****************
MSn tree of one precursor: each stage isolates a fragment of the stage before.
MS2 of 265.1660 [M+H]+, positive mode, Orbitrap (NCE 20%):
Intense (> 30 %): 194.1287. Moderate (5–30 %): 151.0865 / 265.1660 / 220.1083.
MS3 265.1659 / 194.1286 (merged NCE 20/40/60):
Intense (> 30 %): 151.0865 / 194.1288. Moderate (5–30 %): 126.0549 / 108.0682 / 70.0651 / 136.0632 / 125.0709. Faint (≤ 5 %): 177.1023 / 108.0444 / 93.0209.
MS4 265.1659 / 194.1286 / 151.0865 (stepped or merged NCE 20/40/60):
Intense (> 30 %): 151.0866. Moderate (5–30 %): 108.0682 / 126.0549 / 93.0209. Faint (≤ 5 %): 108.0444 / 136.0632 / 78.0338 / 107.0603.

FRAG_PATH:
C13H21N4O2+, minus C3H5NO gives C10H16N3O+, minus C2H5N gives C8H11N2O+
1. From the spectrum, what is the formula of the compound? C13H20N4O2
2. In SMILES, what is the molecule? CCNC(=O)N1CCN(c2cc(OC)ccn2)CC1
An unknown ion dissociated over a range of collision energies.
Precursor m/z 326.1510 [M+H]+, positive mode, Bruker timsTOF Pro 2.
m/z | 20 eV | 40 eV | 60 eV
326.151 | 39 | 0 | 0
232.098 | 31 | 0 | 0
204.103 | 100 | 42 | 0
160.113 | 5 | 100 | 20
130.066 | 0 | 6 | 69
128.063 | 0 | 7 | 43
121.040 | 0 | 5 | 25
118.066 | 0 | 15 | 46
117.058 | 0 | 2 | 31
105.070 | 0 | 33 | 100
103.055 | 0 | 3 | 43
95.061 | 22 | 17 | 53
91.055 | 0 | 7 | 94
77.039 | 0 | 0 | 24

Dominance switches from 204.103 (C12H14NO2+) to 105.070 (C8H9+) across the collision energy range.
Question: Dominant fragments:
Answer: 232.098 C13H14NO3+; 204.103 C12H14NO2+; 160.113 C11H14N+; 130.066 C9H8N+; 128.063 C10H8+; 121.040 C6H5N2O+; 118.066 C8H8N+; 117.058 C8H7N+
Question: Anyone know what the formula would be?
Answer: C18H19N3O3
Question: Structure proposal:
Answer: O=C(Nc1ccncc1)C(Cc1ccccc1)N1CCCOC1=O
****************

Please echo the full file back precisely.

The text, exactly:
MSn tree of one precursor: each stage isolates a fragment of the stage before.
MS2 of 265.1660 [M+H]+, positive mode, Orbitrap (NCE 20%):
Intense (> 30 %): 194.1287. Moderate (5–30 %): 151.0865 / 265.1660 / 220.1083.
MS3 265.1659 / 194.1286 (merged NCE 20/40/60):
Intense (> 30 %): 151.0865 / 194.1288. Moderate (5–30 %): 126.0549 / 108.0682 / 70.0651 / 136.0632 / 125.0709. Faint (≤ 5 %): 177.1023 / 108.0444 / 93.0209.
MS4 265.1659 / 194.1286 / 151.0865 (stepped or merged NCE 20/40/60):
Intense (> 30 %): 151.0866. Moderate (5–30 %): 108.0682 / 126.0549 / 93.0209. Faint (≤ 5 %): 108.0444 / 136.0632 / 78.0338 / 107.0603.

FRAG_PATH:
C13H21N4O2+, minus C3H5NO gives C10H16N3O+, minus C2H5N gives C8H11N2O+
1. From the spectrum, what is the formula of the compound? C13H20N4O2
2. In SMILES, what is the molecule? CCNC(=O)N1CCN(c2cc(OC)ccn2)CC1
An unknown ion dissociated over a range of collision energies.
Precursor m/z 326.1510 [M+H]+, positive mode, Bruker timsTOF Pro 2.
m/z | 20 eV | 40 eV | 60 eV
326.151 | 39 | 0 | 0
232.098 | 31 | 0 | 0
204.103 | 100 | 42 | 0
160.113 | 5 | 100 | 20
130.066 | 0 | 6 | 69
128.063 | 0 | 7 | 43
121.040 | 0 | 5 | 25
118.066 | 0 | 15 | 46
117.058 | 0 | 2 | 31
105.070 | 0 | 33 | 100
103.055 | 0 | 3 | 43
95.061 | 22 | 17 | 53
91.055 | 0 | 7 | 94
77.039 | 0 | 0 | 24

Dominance switches from 204.103 (C12H14NO2+) to 105.070 (C8H9+) across the collision energy range.
Question: Dominant fragments:
Answer: 232.098 C13H14NO3+; 204.103 C12H14NO2+; 160.113 C11H14N+; 130.066 C9H8N+; 128.063 C10H8+; 121.040 C6H5N2O+; 118.066 C8H8N+; 117.058 C8H7N+
Question: Anyone know what the formula would be?
Answer: C18H19N3O3
Question: Structure proposal:
Answer: O=C(Nc1ccncc1)C(Cc1ccccc1)N1CCCOC1=O